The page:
Helena Bonham-Carter is good fun as a scatter-brained fashion designer, while this is probably the best thus far of Rhianna's shall-we say-eclectic choices of movie roles. Awkafina's also notable as an attitudinous pickpocket. Sarah Paulson's garage is more memorable than she is (but her line "This is mommy's very special work trip" is a good 'un), and Mindy Kaling also gets a few strong lines (and is established amusingly) but rather disappears into the mix once the team is assembled. Not being one for sums, I failed to tot up that this comprised only seven individuals. The eighth, by rights, ought to have been Shaobo Qin from Danny's crew, since he's eventually revealed as of intrinsic value to the Met Gala heist. But no, in a twist (un)worthy of Ocean's 12, the eighth member turns out to be Anne Hathaway's shallow celeb, central to the team’s scam since she's the unknowing prop for their diamond heist. 


I should hold my hand up and say that I consider Ocean's 12 the best of the original trilogy; it's a caper that does something different, has Soderbergh seemingly energised and having fun – was there ever a director who makes genre hopping and multi-hyphenation seem so much of a chore and bore? He’s possibly Hollywood's most passionless auteur – and is blessed with an irresistible David Homes score. It also has (SPOILER) a crucial third-act scene revolving around Julia Roberts' character resembling Julia Roberts (and Bruce Willis playing himself), a move that was a shark-jumping turn off for many viewers. While I wouldn't argue it's the finest hour of screenwriting, it wasn't a deal breaker for me as I was enthusiastic about the rest of the movie. 


Here, the twist that the empty-headed starlet chucking her vacuous guts up turns out to be a shrewd operator felt nothing so much as an appeasement of Hathaway's vanity (or maybe a means not to make a movie celebrating women – albeit criminal women – one where one of their gender is identified as an object of ridicule and disdain). I certainly didn’t buy into it in terms of characters (a huge gamble on Debbie's part to choose to trust her) or as a "clever" plot twist. I also found myself pondering that it would only be so long before someone in this motley crew, armed with $38m a piece, made a mistake and brought the law down on them. Although, I guess that was as true (and turned to out to be so) of her brother's operation.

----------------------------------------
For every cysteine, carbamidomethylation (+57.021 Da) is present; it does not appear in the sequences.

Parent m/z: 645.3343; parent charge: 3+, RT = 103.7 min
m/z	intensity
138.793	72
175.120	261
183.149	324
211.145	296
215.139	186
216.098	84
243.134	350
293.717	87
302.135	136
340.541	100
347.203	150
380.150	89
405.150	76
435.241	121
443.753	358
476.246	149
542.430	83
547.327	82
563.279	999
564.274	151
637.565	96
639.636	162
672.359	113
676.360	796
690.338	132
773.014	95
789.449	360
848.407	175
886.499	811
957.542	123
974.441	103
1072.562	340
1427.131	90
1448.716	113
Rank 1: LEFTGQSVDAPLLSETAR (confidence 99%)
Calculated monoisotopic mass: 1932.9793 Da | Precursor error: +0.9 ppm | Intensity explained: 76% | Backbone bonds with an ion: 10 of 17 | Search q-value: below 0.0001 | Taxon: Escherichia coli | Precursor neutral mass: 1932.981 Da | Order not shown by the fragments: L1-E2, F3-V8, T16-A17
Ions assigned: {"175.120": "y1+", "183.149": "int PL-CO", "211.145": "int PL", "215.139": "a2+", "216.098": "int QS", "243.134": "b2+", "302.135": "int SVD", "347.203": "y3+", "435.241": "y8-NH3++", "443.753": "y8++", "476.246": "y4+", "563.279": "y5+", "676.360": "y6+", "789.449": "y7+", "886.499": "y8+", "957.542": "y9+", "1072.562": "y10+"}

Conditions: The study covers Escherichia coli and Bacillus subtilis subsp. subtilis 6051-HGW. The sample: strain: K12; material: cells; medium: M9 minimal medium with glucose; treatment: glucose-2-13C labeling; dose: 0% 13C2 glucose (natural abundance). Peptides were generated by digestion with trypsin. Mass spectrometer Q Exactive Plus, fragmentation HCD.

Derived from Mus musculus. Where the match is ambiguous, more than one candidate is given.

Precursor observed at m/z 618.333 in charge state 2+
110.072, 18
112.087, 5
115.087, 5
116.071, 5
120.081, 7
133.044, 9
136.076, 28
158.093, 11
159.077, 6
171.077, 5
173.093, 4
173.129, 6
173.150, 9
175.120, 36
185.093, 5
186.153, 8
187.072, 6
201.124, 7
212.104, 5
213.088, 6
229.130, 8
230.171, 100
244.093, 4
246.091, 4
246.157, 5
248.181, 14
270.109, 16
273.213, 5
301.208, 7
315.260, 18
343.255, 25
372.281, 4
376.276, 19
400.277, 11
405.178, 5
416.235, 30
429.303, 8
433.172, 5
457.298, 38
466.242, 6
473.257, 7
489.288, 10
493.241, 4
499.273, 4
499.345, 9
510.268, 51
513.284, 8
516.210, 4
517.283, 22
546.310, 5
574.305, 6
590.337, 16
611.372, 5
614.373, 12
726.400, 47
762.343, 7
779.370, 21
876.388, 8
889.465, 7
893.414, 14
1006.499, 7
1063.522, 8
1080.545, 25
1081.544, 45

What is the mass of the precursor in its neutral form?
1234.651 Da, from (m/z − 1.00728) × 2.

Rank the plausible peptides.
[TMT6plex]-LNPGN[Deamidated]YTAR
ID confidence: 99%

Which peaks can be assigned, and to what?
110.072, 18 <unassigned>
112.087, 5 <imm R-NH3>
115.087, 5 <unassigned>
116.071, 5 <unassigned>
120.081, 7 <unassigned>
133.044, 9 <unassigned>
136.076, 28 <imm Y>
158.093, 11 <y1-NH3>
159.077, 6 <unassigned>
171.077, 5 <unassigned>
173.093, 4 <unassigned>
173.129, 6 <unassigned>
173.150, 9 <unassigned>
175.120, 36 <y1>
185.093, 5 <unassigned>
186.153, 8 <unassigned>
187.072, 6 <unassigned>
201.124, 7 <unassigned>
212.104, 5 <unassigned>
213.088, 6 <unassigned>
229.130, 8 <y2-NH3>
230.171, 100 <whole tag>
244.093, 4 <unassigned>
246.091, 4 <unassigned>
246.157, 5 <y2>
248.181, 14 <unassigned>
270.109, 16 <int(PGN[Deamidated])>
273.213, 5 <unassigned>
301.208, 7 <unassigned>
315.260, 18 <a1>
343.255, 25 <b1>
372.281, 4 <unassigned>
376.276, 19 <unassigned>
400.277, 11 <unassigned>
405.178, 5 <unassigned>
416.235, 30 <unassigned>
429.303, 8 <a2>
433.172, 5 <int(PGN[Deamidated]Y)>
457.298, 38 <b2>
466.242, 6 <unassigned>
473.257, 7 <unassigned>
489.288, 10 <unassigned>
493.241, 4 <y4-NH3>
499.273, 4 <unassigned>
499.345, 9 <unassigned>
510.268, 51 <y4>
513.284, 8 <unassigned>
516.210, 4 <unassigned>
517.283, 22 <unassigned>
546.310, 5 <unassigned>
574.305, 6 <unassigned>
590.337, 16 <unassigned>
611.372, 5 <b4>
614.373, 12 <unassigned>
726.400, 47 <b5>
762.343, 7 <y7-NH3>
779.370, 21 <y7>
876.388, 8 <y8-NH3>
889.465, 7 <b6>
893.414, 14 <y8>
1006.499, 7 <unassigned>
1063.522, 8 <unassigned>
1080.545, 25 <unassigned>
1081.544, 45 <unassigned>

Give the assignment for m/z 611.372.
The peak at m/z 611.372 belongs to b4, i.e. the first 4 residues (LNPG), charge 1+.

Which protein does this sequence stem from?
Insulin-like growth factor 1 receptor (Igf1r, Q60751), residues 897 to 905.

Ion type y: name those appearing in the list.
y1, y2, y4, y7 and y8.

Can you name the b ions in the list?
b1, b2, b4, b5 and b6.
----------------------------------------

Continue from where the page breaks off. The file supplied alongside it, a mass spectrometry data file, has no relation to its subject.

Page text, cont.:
Ross ensures the main heist is a smoothly entertaining bit of business, which rather makes up for the flabby build-up involving only two minor impediments to progress (scanning the necklace underground proves an ordeal, thus allowing for much frantic mugging from Bonham-Carter, and there's also a magnetic lock on it). Everything after it goes down successfully – including Hathaway's reveal – is much less convincing. There's James Corden – never a pleasure – showing up as an insurance investigator, whose relationship with Debbie is never entirely clear in terms of his proving willing to settle for a tenth of the necklace returned (what will this mean for his reputation? Doesn't matter, the plot demands that he's a sympathetic antagonist).